Little is known of the indigenous people of the Highlands area. Tools and artefacts have been found on some farms. The indications are that the Taungurong people spent a good deal of their time around the Goulburn River and ventured into the Highlands area for hunting particularly during the summer months. To date there has been no survey of Aboriginal sites of significance.
The community commemorates the Taungurong people through the Taungurong Creek Reserve, situated near the Highlands Primary School.
In the 1840's an area of approximately 100,000 acres (40,500 hectare) was taken up in pastoral leases. Four large unfenced holdings were created; 'Kobyboyn' held by Gideon Stewart; 'Dropmore' by Henry Kent Hughes; 'Ghin Ghin' by Campbell; and 'Switzerland' by Donaldson and Urquart.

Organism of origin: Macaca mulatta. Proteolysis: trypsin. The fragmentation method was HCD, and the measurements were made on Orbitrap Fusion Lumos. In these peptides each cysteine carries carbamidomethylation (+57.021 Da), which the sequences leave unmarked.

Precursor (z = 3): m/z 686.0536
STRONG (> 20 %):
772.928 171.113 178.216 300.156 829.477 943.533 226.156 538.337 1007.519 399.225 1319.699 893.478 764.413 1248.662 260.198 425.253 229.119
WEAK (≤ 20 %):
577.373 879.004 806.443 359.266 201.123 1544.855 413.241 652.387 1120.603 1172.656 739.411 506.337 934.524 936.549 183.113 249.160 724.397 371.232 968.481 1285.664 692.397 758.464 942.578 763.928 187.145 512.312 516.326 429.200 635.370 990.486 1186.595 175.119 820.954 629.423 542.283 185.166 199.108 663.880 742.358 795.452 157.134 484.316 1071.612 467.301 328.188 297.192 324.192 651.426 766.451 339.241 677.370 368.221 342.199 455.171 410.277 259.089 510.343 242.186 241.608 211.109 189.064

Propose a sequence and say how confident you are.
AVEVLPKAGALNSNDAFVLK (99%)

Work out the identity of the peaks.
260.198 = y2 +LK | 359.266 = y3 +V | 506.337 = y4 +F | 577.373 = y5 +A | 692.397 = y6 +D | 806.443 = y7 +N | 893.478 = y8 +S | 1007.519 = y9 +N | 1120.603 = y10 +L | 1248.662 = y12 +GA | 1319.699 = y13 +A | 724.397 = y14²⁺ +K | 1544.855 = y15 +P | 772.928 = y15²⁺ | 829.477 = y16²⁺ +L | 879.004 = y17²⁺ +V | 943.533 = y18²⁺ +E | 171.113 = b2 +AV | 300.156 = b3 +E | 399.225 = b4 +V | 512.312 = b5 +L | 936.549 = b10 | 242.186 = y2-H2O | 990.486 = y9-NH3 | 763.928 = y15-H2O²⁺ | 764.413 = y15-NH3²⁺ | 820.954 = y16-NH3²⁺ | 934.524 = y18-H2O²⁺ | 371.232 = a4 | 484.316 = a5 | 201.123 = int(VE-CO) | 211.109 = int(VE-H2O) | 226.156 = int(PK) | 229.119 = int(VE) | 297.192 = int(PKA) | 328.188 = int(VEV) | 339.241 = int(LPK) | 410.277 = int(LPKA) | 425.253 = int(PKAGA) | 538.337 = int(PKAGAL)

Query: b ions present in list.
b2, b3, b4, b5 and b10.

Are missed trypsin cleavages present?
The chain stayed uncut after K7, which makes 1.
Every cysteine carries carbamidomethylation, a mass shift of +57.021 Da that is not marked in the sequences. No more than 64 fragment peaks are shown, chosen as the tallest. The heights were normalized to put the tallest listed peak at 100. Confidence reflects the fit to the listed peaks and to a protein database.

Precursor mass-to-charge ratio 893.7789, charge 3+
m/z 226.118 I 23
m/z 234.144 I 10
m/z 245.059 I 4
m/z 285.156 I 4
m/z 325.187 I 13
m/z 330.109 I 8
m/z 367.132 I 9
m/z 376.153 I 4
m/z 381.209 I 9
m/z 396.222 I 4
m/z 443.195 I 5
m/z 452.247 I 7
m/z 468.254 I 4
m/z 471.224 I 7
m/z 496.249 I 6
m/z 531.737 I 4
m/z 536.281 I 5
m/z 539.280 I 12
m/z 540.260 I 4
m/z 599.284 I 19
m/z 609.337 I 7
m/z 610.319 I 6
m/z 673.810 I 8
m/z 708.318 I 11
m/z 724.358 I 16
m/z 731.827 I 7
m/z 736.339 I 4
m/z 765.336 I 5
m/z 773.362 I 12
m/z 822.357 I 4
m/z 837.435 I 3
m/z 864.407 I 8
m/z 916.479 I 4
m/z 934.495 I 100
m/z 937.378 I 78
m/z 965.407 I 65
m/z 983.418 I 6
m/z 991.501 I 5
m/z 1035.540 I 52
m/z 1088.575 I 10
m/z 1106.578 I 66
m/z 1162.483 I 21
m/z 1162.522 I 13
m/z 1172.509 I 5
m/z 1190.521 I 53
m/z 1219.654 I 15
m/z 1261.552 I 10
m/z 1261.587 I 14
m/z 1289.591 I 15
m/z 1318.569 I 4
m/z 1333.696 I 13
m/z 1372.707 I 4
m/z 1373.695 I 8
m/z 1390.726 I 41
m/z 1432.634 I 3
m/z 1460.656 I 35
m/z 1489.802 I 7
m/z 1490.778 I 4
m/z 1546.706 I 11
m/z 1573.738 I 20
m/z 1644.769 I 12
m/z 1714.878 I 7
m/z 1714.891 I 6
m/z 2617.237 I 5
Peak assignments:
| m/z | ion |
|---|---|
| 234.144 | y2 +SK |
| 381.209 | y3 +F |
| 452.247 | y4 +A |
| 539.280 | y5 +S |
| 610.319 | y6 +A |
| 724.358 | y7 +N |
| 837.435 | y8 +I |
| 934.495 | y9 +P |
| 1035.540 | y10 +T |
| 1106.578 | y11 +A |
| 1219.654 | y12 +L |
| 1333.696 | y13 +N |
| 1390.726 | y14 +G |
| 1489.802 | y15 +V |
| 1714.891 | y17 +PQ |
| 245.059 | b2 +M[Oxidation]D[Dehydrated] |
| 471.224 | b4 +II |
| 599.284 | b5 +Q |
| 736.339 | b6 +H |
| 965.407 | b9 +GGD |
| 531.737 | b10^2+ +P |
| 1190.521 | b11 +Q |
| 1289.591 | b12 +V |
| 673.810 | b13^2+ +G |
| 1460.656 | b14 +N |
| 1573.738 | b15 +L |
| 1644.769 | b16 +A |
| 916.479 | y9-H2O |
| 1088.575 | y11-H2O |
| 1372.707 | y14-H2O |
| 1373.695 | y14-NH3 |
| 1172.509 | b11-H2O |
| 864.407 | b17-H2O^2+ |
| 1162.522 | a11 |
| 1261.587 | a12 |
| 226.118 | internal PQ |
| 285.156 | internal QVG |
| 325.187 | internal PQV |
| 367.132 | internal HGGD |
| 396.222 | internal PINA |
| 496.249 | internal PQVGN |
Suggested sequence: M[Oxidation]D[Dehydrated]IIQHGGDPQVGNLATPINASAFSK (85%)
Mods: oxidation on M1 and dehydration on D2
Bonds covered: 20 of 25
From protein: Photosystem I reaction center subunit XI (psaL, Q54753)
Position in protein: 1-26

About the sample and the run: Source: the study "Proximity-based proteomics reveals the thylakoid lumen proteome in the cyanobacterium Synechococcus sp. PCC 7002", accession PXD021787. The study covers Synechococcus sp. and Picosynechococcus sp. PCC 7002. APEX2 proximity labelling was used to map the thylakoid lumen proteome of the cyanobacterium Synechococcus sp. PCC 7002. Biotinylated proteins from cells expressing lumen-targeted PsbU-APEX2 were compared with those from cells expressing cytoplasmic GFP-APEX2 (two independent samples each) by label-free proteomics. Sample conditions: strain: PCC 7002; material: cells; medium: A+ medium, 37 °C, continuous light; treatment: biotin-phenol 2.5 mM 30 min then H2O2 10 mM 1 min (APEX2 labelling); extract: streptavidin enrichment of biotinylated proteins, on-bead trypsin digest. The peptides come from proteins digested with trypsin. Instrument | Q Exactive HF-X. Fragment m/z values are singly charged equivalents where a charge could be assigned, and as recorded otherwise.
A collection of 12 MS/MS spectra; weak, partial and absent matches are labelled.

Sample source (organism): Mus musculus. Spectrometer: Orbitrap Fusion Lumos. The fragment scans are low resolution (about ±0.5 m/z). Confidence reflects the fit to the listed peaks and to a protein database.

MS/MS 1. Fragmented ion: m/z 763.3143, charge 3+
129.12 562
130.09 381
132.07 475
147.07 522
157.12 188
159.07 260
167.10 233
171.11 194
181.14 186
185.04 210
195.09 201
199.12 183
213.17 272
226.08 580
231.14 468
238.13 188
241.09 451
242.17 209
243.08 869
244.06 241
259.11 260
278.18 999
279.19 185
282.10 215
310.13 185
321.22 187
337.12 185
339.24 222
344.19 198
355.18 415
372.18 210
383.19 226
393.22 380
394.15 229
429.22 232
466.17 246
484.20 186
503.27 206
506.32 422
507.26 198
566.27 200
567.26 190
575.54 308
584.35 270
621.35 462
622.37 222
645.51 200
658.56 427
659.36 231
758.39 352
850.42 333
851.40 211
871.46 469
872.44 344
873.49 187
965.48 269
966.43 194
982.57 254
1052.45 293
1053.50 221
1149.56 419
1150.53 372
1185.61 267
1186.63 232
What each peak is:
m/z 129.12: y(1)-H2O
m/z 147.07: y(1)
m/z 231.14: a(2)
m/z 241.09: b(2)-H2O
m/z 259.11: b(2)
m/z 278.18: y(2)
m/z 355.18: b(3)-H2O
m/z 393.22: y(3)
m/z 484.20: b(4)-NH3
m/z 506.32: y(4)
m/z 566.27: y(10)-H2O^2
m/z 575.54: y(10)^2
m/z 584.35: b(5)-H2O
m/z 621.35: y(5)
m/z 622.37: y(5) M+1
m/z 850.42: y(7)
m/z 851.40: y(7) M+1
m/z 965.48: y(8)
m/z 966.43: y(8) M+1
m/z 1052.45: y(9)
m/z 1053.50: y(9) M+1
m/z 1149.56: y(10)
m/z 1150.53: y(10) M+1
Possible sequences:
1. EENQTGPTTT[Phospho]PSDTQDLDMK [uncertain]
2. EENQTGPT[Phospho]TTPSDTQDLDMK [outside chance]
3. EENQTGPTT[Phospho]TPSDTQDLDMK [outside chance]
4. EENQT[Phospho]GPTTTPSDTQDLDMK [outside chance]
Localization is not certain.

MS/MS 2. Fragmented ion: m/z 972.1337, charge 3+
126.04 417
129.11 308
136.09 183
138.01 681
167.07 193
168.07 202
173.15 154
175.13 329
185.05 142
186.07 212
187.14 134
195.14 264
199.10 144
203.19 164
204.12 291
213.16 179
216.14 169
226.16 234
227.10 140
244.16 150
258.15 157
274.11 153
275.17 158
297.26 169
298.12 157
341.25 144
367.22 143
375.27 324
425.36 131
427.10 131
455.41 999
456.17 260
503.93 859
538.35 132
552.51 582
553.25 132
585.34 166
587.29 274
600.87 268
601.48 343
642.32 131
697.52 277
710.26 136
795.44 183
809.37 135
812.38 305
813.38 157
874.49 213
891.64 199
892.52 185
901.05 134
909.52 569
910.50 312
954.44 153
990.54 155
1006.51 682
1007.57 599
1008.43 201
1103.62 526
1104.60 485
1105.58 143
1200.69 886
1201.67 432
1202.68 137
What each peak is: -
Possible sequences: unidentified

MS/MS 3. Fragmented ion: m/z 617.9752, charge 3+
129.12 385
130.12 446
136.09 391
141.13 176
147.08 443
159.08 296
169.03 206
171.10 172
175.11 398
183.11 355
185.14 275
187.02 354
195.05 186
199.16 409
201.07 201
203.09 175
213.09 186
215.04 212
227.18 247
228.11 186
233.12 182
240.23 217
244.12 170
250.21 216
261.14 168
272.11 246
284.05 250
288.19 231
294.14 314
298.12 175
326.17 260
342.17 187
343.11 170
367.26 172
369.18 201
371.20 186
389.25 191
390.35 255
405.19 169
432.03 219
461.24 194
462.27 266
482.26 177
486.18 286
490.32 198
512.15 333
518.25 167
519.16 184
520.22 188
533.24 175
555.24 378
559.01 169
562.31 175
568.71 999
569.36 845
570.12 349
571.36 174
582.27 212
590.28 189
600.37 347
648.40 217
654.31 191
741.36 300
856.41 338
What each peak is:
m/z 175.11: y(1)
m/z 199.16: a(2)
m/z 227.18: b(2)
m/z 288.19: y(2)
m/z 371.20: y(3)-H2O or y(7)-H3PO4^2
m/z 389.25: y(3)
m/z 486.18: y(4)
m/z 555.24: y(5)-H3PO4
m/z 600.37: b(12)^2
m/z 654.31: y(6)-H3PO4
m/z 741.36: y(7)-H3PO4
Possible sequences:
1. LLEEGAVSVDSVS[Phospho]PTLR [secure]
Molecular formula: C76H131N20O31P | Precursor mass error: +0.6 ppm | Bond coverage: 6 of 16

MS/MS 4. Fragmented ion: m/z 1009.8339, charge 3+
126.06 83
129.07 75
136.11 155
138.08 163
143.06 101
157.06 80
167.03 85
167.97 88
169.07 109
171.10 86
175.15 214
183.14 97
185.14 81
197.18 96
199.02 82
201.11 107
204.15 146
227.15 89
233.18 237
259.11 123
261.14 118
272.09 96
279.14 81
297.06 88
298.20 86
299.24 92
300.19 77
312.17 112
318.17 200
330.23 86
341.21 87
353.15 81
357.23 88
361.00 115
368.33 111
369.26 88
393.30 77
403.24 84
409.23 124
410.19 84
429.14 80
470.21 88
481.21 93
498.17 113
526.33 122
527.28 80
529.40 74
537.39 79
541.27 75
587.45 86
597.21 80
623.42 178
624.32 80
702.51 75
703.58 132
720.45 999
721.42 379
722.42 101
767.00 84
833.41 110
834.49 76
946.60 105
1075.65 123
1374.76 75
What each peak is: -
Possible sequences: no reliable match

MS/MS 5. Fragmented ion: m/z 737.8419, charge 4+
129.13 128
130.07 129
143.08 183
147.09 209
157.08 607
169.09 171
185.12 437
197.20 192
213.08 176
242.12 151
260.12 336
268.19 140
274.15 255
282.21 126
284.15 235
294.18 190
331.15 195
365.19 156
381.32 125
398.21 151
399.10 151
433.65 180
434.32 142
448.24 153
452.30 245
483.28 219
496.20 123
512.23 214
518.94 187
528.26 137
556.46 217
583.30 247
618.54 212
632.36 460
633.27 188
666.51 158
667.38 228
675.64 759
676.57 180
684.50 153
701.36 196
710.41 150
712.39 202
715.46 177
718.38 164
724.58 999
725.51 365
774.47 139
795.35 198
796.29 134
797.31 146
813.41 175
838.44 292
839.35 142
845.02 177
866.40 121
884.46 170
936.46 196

It was not until the 1880's that the rural areas were surveyed into roughly 320 acres (a square mile).
The original pioneering families were Lade, Chisholm, McAlpin, Minchinton, Yorston and Zoch families. The circle of stones situated at the Highlands intersection commemorates these pioneer families and were set in place on the occasion of the centenary of the district in 1982. Descendents of these families still live in the area. A more detailed description of the stones can be found on the notice board outside the Community Hall.
A detailed history of the area entitled "Highlands 1882-1982" was produced by Helen McCall and a supporting committee at the time of the District's Centenary, unfortunately it is no longer in print. Plans are in hand to update this history.